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Creatives In Quarantine: Six Howard Creatives Share How They Stay Inspired While Under Quarantine

By Corinne Dorsey, Staff Reporter

As the impact of the coronavirus has spread over the past months, our plans and lives have changed tremendously. The Hilltop interviewed six Howard creatives to discuss how their lives have changed since the beginning of quarantine.

The outbreak of COVID-19 has shaken the world, leaving creatives in an unprecedented situation. After the unexpected closure of university campuses across the nation, many students are adjusting to what has become the new normal: social distancing. 

With the lack of face-to-face contact, students have developed new ways to stay connected and remain creative, even while adhering to public health guidelines. Whether it is the result of working from home, being away from daily routines or the anxiety induced from the neverending realm of news headlines, some creatives are finding that creativity does not always come so easily. Others are finding comfort and inspiration in the solitude.

The Positive and Negative Effects of Quarantine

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“I literally have nothing else to do in the house so this is the perfect time to brush up on my skills, learn more things, and to really take time to perfect my crafts,” said Milan Jacks. 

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Milan Jacks, a rising sophomore film and television major, creates through photography, video editing, and drawing. He believes that quarantine has had a positive impact on his ability to create content. Milan like many other creatives is trying to use this free time to his advantage by mastering skills in his chosen mediums. 

Maya Wiley

Fashion stylist and creative director, Maya Wiley, a senior international business major, shares a similar sentiment on her ability to continue creating.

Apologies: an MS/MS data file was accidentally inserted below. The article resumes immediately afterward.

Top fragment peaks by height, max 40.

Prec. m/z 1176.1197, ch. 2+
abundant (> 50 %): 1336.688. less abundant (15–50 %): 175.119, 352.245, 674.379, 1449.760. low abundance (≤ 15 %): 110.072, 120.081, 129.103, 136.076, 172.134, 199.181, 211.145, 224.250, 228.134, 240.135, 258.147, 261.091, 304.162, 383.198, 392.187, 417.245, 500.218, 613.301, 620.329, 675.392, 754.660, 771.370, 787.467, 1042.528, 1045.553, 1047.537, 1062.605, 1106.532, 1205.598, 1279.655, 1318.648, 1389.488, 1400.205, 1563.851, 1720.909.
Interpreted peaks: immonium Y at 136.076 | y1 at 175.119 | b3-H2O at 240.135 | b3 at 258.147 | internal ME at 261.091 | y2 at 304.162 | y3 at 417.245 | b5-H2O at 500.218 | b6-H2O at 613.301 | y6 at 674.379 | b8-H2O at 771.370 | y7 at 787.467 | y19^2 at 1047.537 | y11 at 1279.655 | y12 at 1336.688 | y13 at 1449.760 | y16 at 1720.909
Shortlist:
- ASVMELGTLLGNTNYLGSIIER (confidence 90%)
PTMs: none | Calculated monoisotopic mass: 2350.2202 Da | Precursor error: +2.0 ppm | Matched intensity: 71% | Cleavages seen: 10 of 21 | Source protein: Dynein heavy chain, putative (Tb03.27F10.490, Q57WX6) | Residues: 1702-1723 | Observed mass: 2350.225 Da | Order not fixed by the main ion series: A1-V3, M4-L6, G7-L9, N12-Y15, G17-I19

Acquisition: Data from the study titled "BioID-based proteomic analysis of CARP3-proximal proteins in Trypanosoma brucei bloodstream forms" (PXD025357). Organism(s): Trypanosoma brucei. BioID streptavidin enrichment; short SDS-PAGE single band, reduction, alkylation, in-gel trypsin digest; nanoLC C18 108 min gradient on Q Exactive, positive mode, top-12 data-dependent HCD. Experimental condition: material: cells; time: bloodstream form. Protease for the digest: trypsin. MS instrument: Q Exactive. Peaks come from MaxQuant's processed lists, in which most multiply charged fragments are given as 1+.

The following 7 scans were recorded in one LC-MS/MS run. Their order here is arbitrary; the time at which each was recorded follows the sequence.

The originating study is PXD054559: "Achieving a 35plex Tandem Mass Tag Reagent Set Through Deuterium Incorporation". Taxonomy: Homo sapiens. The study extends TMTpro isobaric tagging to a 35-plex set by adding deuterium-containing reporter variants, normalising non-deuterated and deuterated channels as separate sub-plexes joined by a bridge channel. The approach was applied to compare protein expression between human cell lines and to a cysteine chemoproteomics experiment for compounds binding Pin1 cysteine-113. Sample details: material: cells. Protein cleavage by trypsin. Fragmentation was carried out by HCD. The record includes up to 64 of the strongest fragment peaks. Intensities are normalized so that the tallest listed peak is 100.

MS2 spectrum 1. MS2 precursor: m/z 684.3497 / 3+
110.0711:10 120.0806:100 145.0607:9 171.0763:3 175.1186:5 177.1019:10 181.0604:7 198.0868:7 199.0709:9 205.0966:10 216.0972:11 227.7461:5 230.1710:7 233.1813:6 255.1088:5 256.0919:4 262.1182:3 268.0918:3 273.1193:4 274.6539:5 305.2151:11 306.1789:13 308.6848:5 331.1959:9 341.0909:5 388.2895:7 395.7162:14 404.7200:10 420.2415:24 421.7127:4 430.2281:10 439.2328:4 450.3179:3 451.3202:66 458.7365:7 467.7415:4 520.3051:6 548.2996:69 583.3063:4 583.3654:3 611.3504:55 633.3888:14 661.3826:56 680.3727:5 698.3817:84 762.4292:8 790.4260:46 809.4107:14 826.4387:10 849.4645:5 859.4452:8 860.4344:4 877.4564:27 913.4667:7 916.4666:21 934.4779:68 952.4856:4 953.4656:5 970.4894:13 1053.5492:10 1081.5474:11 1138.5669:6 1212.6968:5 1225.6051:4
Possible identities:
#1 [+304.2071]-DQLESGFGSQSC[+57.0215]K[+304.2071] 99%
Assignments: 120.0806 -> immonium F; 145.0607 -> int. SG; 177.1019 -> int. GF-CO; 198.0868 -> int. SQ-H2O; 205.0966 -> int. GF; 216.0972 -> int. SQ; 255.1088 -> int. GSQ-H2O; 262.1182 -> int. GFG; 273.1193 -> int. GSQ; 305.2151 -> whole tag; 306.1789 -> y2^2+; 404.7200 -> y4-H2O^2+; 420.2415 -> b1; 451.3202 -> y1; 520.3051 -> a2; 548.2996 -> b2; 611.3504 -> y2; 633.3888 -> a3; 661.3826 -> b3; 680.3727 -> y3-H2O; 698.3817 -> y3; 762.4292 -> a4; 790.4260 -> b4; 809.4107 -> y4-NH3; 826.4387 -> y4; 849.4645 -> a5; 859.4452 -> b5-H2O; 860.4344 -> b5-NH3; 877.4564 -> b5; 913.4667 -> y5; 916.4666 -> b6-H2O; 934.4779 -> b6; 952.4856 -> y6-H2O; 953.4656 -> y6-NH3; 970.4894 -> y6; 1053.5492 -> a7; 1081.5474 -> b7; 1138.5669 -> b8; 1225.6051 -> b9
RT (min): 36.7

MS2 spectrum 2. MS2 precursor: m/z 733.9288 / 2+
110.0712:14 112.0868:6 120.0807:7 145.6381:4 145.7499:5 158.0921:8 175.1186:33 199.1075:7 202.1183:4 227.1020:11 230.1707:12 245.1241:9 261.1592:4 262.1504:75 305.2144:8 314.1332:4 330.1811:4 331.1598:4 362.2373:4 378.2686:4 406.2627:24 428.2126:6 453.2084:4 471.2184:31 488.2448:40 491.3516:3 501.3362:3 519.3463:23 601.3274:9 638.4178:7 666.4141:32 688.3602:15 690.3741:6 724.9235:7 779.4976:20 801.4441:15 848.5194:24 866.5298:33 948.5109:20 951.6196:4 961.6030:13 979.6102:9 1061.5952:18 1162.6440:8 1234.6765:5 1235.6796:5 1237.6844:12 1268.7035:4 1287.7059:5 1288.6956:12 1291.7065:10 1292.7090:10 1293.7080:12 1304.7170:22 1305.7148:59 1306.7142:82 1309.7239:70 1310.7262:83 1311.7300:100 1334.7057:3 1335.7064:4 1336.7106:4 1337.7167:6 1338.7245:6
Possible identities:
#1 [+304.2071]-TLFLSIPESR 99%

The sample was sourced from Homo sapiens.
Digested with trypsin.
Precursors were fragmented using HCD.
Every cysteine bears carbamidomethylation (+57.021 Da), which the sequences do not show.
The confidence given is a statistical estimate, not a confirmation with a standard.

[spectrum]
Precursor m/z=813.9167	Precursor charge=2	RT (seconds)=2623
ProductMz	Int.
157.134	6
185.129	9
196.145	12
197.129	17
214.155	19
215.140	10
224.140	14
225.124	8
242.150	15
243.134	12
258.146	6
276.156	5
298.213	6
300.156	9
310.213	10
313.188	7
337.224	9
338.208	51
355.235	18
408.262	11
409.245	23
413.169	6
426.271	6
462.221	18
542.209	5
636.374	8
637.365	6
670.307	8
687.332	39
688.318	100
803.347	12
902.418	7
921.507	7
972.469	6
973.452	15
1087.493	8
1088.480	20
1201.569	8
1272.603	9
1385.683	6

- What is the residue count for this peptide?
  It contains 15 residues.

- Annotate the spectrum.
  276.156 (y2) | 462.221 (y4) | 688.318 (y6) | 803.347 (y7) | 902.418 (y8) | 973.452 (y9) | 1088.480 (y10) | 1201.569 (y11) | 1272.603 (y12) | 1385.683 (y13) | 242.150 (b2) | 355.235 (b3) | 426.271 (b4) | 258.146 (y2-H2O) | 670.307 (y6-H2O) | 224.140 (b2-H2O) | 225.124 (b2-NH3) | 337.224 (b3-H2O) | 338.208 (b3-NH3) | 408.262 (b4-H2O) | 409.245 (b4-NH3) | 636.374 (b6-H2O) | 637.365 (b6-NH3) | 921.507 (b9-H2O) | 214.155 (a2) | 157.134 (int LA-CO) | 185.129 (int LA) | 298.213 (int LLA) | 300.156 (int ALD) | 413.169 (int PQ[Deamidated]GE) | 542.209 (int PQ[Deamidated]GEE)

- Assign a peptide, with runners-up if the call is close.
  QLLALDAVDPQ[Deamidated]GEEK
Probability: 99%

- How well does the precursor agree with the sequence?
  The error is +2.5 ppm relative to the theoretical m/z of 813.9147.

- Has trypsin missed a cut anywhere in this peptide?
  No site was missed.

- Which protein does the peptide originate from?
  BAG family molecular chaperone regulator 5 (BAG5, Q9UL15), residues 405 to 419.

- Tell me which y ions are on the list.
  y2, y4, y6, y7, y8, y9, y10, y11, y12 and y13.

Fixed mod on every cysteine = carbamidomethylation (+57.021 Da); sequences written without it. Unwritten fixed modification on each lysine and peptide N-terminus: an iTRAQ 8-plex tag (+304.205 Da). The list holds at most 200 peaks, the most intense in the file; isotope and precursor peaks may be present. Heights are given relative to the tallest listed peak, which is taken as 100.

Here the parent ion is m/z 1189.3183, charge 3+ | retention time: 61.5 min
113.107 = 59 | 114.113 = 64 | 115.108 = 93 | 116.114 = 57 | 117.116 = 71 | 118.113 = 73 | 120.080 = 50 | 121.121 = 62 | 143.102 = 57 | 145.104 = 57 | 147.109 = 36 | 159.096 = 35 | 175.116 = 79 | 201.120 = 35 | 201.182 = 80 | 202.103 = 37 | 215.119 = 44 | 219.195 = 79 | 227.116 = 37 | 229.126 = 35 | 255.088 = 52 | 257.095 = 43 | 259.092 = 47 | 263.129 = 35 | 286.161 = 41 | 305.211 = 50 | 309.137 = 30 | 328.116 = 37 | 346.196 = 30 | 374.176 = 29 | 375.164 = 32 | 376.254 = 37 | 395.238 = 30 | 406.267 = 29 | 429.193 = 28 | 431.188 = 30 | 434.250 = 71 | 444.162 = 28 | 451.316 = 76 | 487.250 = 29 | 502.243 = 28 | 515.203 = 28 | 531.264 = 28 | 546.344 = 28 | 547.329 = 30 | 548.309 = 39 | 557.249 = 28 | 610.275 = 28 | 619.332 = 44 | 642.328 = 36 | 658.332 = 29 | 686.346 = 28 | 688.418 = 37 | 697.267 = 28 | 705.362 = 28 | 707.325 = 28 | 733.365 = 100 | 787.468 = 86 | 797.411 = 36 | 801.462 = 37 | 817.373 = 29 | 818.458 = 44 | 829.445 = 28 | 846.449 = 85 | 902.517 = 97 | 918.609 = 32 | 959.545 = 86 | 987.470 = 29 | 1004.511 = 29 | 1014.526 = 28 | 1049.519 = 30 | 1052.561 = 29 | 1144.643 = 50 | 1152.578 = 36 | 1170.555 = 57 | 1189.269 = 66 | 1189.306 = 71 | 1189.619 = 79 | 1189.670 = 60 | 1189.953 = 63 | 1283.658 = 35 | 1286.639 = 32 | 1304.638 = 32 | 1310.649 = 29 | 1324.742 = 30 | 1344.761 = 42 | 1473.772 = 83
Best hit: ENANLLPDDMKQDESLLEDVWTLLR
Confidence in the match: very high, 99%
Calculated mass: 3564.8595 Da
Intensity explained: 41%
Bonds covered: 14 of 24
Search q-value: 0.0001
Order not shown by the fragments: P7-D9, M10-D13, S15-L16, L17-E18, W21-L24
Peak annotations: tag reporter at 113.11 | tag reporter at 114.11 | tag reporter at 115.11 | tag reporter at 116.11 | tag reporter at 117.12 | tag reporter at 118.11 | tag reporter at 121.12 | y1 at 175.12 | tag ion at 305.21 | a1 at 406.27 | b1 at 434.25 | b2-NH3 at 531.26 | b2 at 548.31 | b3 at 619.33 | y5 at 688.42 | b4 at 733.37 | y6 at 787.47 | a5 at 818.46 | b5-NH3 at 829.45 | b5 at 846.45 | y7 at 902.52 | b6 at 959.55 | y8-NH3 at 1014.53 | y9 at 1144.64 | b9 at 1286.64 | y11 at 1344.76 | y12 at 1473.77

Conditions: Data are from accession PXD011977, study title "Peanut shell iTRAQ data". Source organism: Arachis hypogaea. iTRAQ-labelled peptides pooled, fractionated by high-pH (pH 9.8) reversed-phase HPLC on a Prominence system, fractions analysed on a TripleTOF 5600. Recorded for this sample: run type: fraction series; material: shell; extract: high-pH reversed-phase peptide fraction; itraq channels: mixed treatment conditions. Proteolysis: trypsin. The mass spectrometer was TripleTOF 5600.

“I think quarantine has given everyone the time to finally pursue and create the things they’ve always put off. So I would say that has inspired me and quarantine has forced me to stop being comfortable and get way more creative with my content than I have in a long time which makes it that much more fulfilling,” said Wiley. 

Nia Betty

Dancer and founder of Révolutionnaire, Nia Betty, had a different take on the negative and positive effects that quarantine has had on her creative outlet. 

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“The coronavirus pandemic has had a negative effect on my ability to continue training because I do not have access to a dance studio. On the other hand, I have been able to focus on new blog posts, leotard designs, and social media content for Révolutionnaire,” Betty told The Hilltop. 

Inspiration in Quarantine

Kaleb Davis

“For me, discipline breeds inspiration. Music is the weapon with which I fight off the darkness and negativity, and I can’t go into battle with a dull sword,” said Davis. 

Kaleb Davis, a pianist and vocalist, is a junior music composition major.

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Ashleigh Fields

“Looking at artistic work on social media,” said Fields.  

Ashleigh Fields, an author, is a sophomore journalism major. 

Najah K

“I am taking lots of deep breaths and rediscovering what my art feels like when there is no price attached. I am allowing all that I feel to go into my work now that I am away from hindering distractions, such as schoolwork, and excess drama. Sometimes I take 3-6 hour long breaks away from my phone and laptop and I just journal about what I want to do, how I want to do it, how am I feeling, what is something new I want to try, and what do I want to focus on,” said Najah K.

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Najah K, photographer and videographer is a sophomore marketing major. 

Amid the growing uncertainties associated with coronavirus, creatives at Howard University are remaining diligent within their creative outlets. 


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